How Much Does it Cost to Remove a Load Bearing Wall?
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A load-bearing wall is a wall that rests upon the foundation structure. These walls may also house different systems of the house such as electrical wires and plumbing pipes. While some walls are not necessary to uphold the structure of a house, a load bearing all is. In order to open up a living or kitchen area, many homeowners may find that they will have to remove a wall. It is no secret that removing a wall can make your home look much bigger and more open. The outer walls of the house are also load bearing, and one of these may need to be removed or renovated if you want to put in something like a porch. While some walls can easily be removed without any obstacles, homeowners have to proceed with caution when removing a load bearing wall. If this wall is removed the wrong way, it can potentially cause damage to the home, allowing the outer wall to become unstable and even lead to it collapsing. The cost of removing a load-bearing wall will come down to the size of the wall, the contractor being used, the way it will be upheld, as well as other factors.
How much is it?
- For a professional contractor, plan on spending anywhere from $2,500 to $14,000 for a wall that is about 10 to 15 feet wide. While this may sound like a higher price, you have to keep in mind that a lot of work has to go into tearing down a load-bearing wall such as reworking the plumbing, electric, ducts and if beams have to be reworked, factor in even more in terms of costs.
- On a forum thread on the website GardenWeb.com, users claimed that they paid anywhere from $2,500 to as much as $10,000 or more to remove a load-bearing wall. The lower costs, however, were for walls that were not considered load-bearing.
- ReliableRemodeler.com claims that it is really hard to pinpoint an exact price point. He claims that you should budget anywhere from $3,000 to as much as $6,000 to have a basic load-bearing wall removed.
What is going to be included?
- With a load-bearing wall, the contractor will want to size up the situation and determine what needs to be supported. Once the situation is figured out, the drywall will be stripped and a temporary support wall will be put in place. You will be able to make some decision regarding this support beam, such as style and material, but the placement of the beam may not be negotiable.
- After the support wall has been installed, the main bearing wall will be torn down completely. If any wiring, plumbing or duct work is within the wall, this will have to be routed to another wall nearby.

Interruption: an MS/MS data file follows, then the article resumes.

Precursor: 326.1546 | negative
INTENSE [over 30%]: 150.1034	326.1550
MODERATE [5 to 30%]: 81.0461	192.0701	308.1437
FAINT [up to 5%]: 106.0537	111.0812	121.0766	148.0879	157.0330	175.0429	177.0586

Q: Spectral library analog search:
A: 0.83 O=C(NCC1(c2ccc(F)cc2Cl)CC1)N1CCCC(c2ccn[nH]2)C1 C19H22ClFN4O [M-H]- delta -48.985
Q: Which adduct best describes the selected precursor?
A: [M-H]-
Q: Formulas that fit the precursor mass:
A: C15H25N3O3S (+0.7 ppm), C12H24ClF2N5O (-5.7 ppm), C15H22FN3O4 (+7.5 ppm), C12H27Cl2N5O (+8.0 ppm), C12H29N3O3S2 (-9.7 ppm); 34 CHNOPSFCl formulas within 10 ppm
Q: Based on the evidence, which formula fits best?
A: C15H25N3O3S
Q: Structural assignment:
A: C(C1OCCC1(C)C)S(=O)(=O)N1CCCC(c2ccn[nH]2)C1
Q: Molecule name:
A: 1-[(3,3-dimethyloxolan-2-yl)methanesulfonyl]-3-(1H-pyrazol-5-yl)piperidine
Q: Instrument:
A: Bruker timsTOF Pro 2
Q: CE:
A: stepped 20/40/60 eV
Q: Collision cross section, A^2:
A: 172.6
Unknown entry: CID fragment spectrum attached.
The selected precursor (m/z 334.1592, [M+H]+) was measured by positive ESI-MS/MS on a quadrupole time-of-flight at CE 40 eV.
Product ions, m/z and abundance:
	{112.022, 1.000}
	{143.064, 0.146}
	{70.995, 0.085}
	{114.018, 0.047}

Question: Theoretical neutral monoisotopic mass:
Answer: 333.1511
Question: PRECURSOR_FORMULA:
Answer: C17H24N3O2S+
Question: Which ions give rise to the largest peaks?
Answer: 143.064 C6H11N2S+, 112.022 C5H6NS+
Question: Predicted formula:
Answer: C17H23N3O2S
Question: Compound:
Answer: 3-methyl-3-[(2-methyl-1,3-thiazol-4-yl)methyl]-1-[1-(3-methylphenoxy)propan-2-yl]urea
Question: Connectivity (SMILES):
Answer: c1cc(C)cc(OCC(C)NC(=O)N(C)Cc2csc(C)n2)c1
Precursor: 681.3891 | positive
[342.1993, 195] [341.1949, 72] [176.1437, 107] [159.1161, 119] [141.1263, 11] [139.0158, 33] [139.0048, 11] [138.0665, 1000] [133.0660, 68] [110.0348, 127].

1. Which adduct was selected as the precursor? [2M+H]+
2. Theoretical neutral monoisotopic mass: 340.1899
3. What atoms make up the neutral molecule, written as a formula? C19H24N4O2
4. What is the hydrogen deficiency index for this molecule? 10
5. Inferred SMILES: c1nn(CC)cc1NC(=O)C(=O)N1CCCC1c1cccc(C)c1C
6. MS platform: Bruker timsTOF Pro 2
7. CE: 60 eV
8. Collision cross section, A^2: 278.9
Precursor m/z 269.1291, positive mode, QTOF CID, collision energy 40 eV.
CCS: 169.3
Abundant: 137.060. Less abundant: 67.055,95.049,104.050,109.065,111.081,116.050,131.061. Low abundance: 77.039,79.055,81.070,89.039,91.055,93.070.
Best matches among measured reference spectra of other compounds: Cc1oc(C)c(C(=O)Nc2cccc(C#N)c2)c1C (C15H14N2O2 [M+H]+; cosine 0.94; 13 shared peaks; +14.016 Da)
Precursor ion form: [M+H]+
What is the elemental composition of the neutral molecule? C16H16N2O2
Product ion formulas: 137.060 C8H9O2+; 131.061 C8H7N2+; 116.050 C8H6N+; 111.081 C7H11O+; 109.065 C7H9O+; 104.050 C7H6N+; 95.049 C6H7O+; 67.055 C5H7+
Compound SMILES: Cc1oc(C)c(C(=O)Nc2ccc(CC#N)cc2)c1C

- When the wall has been completely removed, a new permanent beam may be set to replace the old beam.
- When the job is finished, the company will clean up the excess.
What are the extra costs?
- Depending on the city and state, some may require a permit when tearing down a load-bearing wall. If this is the case, permit fees may be required. Check with your local ordinance. The city’s webpage may have information regarding these fees.
- If electric wires, plumbing or ducts have to be moved around, the costs can go up due to the complexity of the job.
- Adding a door frame or new door can add to the costs.
- Once the company has removed the wall for you, you will need to finish things off. This may include things like repairing dry wall, painting, and decorating. Depending on the look of your home, you may want to get a more decorative beam or cover the existing one with something more pleasing to the eye.
Tips to Know:
- Because of the complexity of this job and the fact that it can cause damage to the house if its done incorrectly, it is one that is best left to the professionals. You would not want to harm the house in any way.
How can I save money?
- It is hard to give an exact quote or even an estimate over the internet. With that being said, it is best to get at least three quotes in your area. If you do not know where to turn, free services such as HomeAdvisor.com can help you get multiple quotes for free.
- While this type of job can be done on your own, make sure that you do it only if you know what you’re doing! By doing it on your own, you can potentially save thousands. FamilyHandyman.com recommends that it will cost up to $500 to remove a load-bearing beam.
- DON’T go for the lowest price possible. Instead, find a contractor that is legitimate and reputable in your area. What you’re going to find is that every contractor is going to have their own way of doing things.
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